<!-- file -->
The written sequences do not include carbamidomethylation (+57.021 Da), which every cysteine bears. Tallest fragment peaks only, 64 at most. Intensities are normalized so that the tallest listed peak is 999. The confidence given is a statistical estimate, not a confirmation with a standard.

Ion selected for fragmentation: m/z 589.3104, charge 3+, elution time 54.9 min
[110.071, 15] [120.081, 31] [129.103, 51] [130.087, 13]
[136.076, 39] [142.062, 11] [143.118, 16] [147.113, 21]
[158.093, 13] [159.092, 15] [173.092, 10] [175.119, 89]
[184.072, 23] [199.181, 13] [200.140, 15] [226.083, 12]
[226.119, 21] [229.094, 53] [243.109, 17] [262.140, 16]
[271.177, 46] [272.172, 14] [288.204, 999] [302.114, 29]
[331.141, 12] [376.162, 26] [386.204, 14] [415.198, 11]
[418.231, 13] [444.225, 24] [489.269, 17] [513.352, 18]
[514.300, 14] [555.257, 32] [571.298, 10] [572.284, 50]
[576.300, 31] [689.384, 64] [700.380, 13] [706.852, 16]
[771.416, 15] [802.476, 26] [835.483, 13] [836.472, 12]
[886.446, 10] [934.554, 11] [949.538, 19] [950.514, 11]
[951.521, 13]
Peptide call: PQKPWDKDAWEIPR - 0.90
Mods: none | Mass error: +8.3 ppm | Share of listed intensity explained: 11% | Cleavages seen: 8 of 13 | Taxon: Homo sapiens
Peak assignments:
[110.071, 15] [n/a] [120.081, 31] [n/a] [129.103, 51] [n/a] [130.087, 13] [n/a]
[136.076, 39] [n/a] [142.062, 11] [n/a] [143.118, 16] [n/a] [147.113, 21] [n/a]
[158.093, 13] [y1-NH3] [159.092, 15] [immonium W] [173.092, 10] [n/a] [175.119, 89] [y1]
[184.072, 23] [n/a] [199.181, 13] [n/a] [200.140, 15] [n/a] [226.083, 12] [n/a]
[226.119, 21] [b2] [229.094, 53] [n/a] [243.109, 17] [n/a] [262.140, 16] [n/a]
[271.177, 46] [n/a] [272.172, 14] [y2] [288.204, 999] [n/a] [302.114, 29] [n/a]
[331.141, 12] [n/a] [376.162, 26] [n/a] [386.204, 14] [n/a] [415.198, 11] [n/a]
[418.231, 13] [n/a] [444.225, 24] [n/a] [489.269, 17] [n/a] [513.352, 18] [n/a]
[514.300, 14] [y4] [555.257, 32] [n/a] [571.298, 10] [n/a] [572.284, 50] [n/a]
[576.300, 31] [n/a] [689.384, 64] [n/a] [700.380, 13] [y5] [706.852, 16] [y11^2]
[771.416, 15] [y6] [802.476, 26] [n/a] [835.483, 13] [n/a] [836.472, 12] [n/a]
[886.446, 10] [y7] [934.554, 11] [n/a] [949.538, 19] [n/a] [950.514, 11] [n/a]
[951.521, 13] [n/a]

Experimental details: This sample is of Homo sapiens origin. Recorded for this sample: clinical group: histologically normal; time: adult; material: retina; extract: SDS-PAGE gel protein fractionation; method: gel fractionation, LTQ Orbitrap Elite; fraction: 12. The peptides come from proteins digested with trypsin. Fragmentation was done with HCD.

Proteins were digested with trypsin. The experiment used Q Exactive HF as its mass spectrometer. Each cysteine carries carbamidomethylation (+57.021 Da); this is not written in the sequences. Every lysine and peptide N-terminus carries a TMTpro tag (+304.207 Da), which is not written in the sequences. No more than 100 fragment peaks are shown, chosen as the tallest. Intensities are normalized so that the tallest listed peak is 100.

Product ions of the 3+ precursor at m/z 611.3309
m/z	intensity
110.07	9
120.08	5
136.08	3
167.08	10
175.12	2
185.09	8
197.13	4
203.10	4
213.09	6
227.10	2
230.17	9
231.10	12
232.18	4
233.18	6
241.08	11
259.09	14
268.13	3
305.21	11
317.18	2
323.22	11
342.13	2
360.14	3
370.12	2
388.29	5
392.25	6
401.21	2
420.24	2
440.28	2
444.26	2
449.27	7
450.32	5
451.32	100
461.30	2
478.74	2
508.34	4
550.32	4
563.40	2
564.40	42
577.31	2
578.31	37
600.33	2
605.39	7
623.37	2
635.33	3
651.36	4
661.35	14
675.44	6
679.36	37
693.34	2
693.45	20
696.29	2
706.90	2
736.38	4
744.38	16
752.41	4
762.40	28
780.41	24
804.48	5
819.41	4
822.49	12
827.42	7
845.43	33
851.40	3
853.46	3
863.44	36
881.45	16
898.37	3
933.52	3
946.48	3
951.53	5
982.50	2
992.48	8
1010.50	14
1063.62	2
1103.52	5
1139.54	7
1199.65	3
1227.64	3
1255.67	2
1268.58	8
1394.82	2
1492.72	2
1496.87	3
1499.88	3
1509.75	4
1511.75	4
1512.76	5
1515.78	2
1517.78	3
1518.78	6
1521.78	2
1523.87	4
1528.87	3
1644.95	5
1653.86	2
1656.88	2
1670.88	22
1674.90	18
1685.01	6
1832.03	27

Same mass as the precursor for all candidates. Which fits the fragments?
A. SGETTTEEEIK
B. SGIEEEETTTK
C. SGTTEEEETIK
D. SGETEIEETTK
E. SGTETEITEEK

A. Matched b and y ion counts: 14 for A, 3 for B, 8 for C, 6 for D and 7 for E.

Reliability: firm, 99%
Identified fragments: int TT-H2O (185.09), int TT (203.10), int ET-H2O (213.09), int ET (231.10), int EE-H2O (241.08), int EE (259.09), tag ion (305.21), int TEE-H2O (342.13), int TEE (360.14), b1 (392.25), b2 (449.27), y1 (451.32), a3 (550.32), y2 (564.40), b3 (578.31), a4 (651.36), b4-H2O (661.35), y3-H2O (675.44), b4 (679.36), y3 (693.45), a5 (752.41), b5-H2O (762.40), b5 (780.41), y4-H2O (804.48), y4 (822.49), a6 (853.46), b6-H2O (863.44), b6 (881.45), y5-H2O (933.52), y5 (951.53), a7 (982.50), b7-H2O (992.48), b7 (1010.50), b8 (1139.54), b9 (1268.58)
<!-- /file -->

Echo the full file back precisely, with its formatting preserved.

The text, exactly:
The written sequences do not include carbamidomethylation (+57.021 Da), which every cysteine bears. Tallest fragment peaks only, 64 at most. Intensities are normalized so that the tallest listed peak is 999. The confidence given is a statistical estimate, not a confirmation with a standard.

Ion selected for fragmentation: m/z 589.3104, charge 3+, elution time 54.9 min
[110.071, 15] [120.081, 31] [129.103, 51] [130.087, 13]
[136.076, 39] [142.062, 11] [143.118, 16] [147.113, 21]
[158.093, 13] [159.092, 15] [173.092, 10] [175.119, 89]
[184.072, 23] [199.181, 13] [200.140, 15] [226.083, 12]
[226.119, 21] [229.094, 53] [243.109, 17] [262.140, 16]
[271.177, 46] [272.172, 14] [288.204, 999] [302.114, 29]
[331.141, 12] [376.162, 26] [386.204, 14] [415.198, 11]
[418.231, 13] [444.225, 24] [489.269, 17] [513.352, 18]
[514.300, 14] [555.257, 32] [571.298, 10] [572.284, 50]
[576.300, 31] [689.384, 64] [700.380, 13] [706.852, 16]
[771.416, 15] [802.476, 26] [835.483, 13] [836.472, 12]
[886.446, 10] [934.554, 11] [949.538, 19] [950.514, 11]
[951.521, 13]
Peptide call: PQKPWDKDAWEIPR - 0.90
Mods: none | Mass error: +8.3 ppm | Share of listed intensity explained: 11% | Cleavages seen: 8 of 13 | Taxon: Homo sapiens
Peak assignments:
[110.071, 15] [n/a] [120.081, 31] [n/a] [129.103, 51] [n/a] [130.087, 13] [n/a]
[136.076, 39] [n/a] [142.062, 11] [n/a] [143.118, 16] [n/a] [147.113, 21] [n/a]
[158.093, 13] [y1-NH3] [159.092, 15] [immonium W] [173.092, 10] [n/a] [175.119, 89] [y1]
[184.072, 23] [n/a] [199.181, 13] [n/a] [200.140, 15] [n/a] [226.083, 12] [n/a]
[226.119, 21] [b2] [229.094, 53] [n/a] [243.109, 17] [n/a] [262.140, 16] [n/a]
[271.177, 46] [n/a] [272.172, 14] [y2] [288.204, 999] [n/a] [302.114, 29] [n/a]
[331.141, 12] [n/a] [376.162, 26] [n/a] [386.204, 14] [n/a] [415.198, 11] [n/a]
[418.231, 13] [n/a] [444.225, 24] [n/a] [489.269, 17] [n/a] [513.352, 18] [n/a]
[514.300, 14] [y4] [555.257, 32] [n/a] [571.298, 10] [n/a] [572.284, 50] [n/a]
[576.300, 31] [n/a] [689.384, 64] [n/a] [700.380, 13] [y5] [706.852, 16] [y11^2]
[771.416, 15] [y6] [802.476, 26] [n/a] [835.483, 13] [n/a] [836.472, 12] [n/a]
[886.446, 10] [y7] [934.554, 11] [n/a] [949.538, 19] [n/a] [950.514, 11] [n/a]
[951.521, 13] [n/a]

Experimental details: This sample is of Homo sapiens origin. Recorded for this sample: clinical group: histologically normal; time: adult; material: retina; extract: SDS-PAGE gel protein fractionation; method: gel fractionation, LTQ Orbitrap Elite; fraction: 12. The peptides come from proteins digested with trypsin. Fragmentation was done with HCD.

Proteins were digested with trypsin. The experiment used Q Exactive HF as its mass spectrometer. Each cysteine carries carbamidomethylation (+57.021 Da); this is not written in the sequences. Every lysine and peptide N-terminus carries a TMTpro tag (+304.207 Da), which is not written in the sequences. No more than 100 fragment peaks are shown, chosen as the tallest. Intensities are normalized so that the tallest listed peak is 100.

Product ions of the 3+ precursor at m/z 611.3309
m/z	intensity
110.07	9
120.08	5
136.08	3
167.08	10
175.12	2
185.09	8
197.13	4
203.10	4
213.09	6
227.10	2
230.17	9
231.10	12
232.18	4
233.18	6
241.08	11
259.09	14
268.13	3
305.21	11
317.18	2
323.22	11
342.13	2
360.14	3
370.12	2
388.29	5
392.25	6
401.21	2
420.24	2
440.28	2
444.26	2
449.27	7
450.32	5
451.32	100
461.30	2
478.74	2
508.34	4
550.32	4
563.40	2
564.40	42
577.31	2
578.31	37
600.33	2
605.39	7
623.37	2
635.33	3
651.36	4
661.35	14
675.44	6
679.36	37
693.34	2
693.45	20
696.29	2
706.90	2
736.38	4
744.38	16
752.41	4
762.40	28
780.41	24
804.48	5
819.41	4
822.49	12
827.42	7
845.43	33
851.40	3
853.46	3
863.44	36
881.45	16
898.37	3
933.52	3
946.48	3
951.53	5
982.50	2
992.48	8
1010.50	14
1063.62	2
1103.52	5
1139.54	7
1199.65	3
1227.64	3
1255.67	2
1268.58	8
1394.82	2
1492.72	2
1496.87	3
1499.88	3
1509.75	4
1511.75	4
1512.76	5
1515.78	2
1517.78	3
1518.78	6
1521.78	2
1523.87	4
1528.87	3
1644.95	5
1653.86	2
1656.88	2
1670.88	22
1674.90	18
1685.01	6
1832.03	27

Same mass as the precursor for all candidates. Which fits the fragments?
A. SGETTTEEEIK
B. SGIEEEETTTK
C. SGTTEEEETIK
D. SGETEIEETTK
E. SGTETEITEEK

A. Matched b and y ion counts: 14 for A, 3 for B, 8 for C, 6 for D and 7 for E.

Reliability: firm, 99%
Identified fragments: int TT-H2O (185.09), int TT (203.10), int ET-H2O (213.09), int ET (231.10), int EE-H2O (241.08), int EE (259.09), tag ion (305.21), int TEE-H2O (342.13), int TEE (360.14), b1 (392.25), b2 (449.27), y1 (451.32), a3 (550.32), y2 (564.40), b3 (578.31), a4 (651.36), b4-H2O (661.35), y3-H2O (675.44), b4 (679.36), y3 (693.45), a5 (752.41), b5-H2O (762.40), b5 (780.41), y4-H2O (804.48), y4 (822.49), a6 (853.46), b6-H2O (863.44), b6 (881.45), y5-H2O (933.52), y5 (951.53), a7 (982.50), b7-H2O (992.48), b7 (1010.50), b8 (1139.54), b9 (1268.58)